One of the difficulties in raising public concern over the very severe threats of global warming is that 40 percent of the US population does not see why it is a problem, since the Christ is returning in a few decades. About the same percentage believe that the world was created a few thousand years ago. If science conflicts with the Bible, so much the worse for science. It would be hard to find an analogue in other societies.
The Democratic Party abandoned any real concern for working people by the 1970s, and they have therefore been drawn to the ranks of their bitter class enemies, who at least pretend to speak their language — Reagan’s folksy style of making little jokes while eating jelly beans, George W. Bush’s carefully cultivated image of a regular guy you could meet in a bar who loved to cut brush on the ranch in 100-degree heat and his probably faked mispronunciations, and now Trump, who gives voice to people with legitimate grievances — people who have lost not just jobs, but also a sense of personal self-worth — and who rails against the government that they perceive as having undermined their lives (not without reason).
One of the great achievements of the doctrinal system has been to divert anger from the corporate sector to the government that implements the programmes that the corporate sector designs, such as the highly protectionist corporate/investor rights agreements that are uniformly mis-described as “free trade agreements” in the media and commentary. With all its flaws, the government is, to some extent, under popular influence and control, unlike the corporate sector. It is highly advantageous for the business world to foster hatred for pointy-headed government bureaucrats and to drive out of people’s minds the subversive idea that the government might become an instrument of popular will, a government of, by and for the people.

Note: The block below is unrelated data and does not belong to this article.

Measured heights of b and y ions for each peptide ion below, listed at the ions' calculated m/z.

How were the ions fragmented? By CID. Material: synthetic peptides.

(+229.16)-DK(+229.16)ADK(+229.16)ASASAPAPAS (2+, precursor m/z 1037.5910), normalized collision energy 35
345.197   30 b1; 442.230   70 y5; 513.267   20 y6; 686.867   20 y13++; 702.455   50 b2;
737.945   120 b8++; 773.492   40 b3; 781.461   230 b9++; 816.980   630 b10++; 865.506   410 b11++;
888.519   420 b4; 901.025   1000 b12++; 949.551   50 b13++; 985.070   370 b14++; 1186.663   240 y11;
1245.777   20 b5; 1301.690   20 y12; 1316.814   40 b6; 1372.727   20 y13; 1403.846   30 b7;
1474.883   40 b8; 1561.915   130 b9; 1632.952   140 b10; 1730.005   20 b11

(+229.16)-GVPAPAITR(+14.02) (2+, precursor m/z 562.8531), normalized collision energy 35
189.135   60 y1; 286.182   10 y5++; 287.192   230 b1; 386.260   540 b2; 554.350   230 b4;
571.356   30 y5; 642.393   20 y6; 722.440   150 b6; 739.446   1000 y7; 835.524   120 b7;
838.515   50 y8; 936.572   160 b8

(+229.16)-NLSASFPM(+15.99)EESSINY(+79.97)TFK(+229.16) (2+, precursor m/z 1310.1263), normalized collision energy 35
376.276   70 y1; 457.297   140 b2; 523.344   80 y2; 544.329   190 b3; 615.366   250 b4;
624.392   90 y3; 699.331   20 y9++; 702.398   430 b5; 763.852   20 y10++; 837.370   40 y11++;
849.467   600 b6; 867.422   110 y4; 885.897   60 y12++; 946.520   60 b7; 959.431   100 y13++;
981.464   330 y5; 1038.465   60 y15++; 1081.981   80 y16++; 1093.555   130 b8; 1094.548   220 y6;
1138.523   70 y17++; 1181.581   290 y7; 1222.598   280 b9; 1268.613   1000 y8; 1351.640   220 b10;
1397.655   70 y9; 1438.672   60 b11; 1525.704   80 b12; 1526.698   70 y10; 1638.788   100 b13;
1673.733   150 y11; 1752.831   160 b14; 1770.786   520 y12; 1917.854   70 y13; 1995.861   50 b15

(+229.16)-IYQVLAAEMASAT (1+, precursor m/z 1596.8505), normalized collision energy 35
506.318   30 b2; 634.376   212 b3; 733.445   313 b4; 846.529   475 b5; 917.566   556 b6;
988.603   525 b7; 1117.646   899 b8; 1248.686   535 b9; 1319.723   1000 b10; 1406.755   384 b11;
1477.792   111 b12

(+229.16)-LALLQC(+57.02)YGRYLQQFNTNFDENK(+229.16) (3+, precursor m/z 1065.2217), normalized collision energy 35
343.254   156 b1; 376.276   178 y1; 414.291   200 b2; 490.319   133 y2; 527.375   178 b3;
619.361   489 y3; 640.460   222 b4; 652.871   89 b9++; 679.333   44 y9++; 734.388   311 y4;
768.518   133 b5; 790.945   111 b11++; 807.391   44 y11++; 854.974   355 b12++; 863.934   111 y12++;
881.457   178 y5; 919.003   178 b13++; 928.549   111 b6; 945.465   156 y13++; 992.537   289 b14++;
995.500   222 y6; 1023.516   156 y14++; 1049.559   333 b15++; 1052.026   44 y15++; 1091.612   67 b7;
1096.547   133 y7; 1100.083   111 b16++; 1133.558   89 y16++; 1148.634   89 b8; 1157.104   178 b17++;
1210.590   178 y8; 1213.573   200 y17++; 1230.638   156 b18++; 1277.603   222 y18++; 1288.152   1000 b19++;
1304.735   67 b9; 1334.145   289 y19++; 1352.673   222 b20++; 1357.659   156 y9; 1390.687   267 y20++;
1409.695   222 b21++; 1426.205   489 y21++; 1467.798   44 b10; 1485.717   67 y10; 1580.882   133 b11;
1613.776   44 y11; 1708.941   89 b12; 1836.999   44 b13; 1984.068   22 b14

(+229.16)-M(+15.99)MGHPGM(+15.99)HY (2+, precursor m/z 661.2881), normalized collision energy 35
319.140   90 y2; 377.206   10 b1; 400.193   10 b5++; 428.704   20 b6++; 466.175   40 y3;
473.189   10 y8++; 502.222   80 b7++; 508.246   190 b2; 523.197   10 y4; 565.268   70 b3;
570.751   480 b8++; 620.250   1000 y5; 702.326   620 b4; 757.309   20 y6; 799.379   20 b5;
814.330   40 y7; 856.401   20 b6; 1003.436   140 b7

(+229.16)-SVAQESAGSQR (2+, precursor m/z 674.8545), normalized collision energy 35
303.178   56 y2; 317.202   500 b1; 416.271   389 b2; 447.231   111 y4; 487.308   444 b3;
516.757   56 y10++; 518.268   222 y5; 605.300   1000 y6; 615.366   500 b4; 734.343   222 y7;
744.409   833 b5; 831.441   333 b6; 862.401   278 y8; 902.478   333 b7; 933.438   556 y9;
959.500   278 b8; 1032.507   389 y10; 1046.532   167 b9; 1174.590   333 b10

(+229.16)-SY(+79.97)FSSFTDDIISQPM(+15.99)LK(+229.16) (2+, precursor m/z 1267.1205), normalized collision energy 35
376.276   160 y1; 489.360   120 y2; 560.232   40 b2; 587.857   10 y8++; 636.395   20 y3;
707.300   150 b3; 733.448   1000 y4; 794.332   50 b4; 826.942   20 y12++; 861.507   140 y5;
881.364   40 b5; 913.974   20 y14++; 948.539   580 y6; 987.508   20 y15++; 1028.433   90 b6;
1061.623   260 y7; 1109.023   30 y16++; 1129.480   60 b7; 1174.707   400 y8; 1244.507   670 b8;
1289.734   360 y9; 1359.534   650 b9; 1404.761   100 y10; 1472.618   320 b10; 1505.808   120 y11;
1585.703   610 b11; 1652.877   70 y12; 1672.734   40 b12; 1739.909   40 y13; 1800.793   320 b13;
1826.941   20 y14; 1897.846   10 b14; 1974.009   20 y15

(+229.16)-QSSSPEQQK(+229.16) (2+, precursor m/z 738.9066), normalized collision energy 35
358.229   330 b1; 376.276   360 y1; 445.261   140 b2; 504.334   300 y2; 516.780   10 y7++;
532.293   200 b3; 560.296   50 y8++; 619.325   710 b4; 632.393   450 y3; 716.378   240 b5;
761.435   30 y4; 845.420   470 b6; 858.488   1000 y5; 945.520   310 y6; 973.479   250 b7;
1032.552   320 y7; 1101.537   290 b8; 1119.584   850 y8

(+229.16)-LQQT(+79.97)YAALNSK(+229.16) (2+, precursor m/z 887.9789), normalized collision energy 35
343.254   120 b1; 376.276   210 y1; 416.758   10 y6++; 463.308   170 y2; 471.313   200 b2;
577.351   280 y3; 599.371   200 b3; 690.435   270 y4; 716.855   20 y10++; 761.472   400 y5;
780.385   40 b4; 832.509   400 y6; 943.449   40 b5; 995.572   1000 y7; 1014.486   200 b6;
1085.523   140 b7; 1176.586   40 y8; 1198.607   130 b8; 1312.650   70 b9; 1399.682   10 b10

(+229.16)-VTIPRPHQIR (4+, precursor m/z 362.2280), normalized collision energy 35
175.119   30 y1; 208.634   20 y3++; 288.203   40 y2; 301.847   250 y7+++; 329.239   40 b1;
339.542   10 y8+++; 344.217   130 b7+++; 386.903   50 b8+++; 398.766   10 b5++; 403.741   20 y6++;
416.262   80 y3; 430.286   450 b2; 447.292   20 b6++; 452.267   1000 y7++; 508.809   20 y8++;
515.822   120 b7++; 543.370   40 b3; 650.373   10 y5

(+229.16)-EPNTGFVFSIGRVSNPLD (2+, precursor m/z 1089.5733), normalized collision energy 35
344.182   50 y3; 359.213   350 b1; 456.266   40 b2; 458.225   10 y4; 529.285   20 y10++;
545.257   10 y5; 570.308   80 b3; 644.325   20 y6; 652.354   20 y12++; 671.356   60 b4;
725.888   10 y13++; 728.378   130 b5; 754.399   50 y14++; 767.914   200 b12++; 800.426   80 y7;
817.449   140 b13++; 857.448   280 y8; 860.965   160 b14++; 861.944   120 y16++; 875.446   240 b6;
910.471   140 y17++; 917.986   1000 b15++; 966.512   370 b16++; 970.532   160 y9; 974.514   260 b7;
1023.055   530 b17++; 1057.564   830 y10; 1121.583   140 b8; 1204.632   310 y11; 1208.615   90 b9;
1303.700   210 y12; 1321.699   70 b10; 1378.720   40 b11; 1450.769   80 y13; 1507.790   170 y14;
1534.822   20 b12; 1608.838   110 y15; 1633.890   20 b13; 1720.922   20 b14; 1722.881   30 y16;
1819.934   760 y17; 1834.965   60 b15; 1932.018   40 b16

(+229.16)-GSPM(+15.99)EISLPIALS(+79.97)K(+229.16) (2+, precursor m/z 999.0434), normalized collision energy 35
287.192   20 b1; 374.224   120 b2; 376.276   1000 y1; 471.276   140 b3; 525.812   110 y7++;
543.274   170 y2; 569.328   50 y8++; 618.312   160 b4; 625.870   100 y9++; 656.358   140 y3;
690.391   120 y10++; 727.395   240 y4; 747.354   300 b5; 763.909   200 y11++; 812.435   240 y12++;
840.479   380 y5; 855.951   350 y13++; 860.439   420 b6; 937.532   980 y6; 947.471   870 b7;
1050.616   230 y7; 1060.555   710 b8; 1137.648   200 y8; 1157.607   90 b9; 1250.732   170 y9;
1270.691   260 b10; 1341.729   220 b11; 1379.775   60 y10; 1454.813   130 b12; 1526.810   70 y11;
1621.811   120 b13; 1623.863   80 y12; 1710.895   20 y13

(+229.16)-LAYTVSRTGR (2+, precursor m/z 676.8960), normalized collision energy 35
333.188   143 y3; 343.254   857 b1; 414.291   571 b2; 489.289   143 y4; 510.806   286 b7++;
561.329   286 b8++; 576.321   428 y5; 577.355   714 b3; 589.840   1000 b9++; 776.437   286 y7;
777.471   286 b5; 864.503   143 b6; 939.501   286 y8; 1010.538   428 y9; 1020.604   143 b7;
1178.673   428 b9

Now this raises the question: is Trump representing a new movement in American politics? The answer to it is that it is by no means new. Both political parties have moved to the right during the neoliberal period. Today’s New Democrats are pretty much what used to be called “moderate Republicans.” The Republicans have moved so far toward a dedication to the wealthy and the corporate sector that they cannot hope to get votes on their actual programmes, and have turned to mobilizing sectors of the population that have always been there, but not as an organized coalitional political force: evangelicals, nativists, racists and the victims of the forms of globalization designed to set working people around the world in competition with one another while protecting the privileged and undermining the legal and other measures that provided working people with some protection, and with ways to influence decision-making in the closely linked public and private sectors, notably with effective labour unions.
As to how Trump will handle what he has brought forth — not created, but brought forth — we cannot say. Perhaps his most striking characteristic is unpredictability. A lot will depend on the reactions of those appalled by his performance and the visions he has projected, such as they are.